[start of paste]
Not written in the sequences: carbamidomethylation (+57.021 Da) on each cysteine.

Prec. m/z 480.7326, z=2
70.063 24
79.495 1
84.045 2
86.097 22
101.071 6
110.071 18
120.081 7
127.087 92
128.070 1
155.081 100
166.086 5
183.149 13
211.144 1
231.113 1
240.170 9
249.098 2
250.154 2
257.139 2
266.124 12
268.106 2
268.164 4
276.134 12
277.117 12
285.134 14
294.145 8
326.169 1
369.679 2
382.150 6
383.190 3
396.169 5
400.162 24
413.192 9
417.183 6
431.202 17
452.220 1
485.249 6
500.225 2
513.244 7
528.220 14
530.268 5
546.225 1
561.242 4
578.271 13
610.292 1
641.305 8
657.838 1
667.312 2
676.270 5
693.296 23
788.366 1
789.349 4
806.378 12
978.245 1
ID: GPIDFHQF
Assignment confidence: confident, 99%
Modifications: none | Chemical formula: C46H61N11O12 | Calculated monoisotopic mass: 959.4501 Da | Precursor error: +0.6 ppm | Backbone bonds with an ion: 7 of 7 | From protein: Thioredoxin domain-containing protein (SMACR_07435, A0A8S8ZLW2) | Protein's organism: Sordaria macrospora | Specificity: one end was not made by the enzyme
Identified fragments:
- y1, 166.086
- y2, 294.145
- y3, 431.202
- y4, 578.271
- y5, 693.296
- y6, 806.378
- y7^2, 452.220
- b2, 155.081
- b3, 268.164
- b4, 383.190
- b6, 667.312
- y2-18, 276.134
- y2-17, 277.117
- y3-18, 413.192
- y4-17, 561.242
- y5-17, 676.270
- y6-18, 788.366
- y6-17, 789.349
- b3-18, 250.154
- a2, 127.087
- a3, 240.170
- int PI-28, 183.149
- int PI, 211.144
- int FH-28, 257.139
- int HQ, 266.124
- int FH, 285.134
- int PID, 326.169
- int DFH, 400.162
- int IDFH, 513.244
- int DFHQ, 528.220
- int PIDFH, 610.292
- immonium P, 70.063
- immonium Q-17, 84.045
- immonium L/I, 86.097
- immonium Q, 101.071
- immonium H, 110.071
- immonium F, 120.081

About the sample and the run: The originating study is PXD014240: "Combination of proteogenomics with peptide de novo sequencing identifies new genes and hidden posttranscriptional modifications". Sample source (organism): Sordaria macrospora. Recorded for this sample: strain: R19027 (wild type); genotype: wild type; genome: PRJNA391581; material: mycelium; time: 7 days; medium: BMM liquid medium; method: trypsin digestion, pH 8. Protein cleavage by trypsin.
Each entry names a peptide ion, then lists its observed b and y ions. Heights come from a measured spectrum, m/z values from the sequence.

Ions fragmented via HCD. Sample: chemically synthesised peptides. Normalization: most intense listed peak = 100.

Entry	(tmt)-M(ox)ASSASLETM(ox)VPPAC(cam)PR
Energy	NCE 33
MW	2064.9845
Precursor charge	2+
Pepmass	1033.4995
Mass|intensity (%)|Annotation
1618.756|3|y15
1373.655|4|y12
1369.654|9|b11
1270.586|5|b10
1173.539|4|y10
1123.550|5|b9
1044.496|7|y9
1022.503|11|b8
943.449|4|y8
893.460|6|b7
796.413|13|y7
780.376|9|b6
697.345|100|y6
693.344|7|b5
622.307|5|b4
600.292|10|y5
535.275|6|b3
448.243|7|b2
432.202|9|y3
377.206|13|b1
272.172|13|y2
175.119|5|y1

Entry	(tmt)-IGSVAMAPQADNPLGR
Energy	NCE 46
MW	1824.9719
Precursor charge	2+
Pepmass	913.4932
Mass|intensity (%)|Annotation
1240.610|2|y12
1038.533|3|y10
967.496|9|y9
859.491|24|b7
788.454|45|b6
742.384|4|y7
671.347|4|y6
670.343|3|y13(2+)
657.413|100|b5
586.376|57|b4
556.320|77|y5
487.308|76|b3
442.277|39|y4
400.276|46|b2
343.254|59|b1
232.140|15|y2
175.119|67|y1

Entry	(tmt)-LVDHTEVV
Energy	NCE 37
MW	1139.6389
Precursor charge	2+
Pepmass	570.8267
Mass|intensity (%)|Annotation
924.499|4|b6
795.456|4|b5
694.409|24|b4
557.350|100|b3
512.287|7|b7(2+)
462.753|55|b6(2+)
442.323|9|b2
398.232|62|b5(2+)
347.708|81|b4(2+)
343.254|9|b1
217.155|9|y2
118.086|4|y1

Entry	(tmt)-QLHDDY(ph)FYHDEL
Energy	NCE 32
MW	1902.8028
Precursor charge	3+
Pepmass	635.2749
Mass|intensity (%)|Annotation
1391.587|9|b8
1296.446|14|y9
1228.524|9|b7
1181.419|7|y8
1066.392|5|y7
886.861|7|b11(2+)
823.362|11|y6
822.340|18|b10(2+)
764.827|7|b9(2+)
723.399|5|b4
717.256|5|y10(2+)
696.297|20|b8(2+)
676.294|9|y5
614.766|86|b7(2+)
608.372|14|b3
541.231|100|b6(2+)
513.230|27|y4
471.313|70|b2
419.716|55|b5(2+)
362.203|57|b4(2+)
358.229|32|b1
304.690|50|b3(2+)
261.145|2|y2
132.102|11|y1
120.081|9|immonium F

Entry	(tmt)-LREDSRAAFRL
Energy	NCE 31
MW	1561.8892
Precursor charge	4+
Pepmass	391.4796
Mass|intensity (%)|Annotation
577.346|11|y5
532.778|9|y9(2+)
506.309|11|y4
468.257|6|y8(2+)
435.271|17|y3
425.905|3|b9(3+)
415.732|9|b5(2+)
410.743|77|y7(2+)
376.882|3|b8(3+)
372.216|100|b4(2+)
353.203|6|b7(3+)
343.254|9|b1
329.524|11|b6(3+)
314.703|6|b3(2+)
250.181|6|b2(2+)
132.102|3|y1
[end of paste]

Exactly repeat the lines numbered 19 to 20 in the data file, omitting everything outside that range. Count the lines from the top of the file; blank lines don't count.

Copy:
250.154 2
257.139 2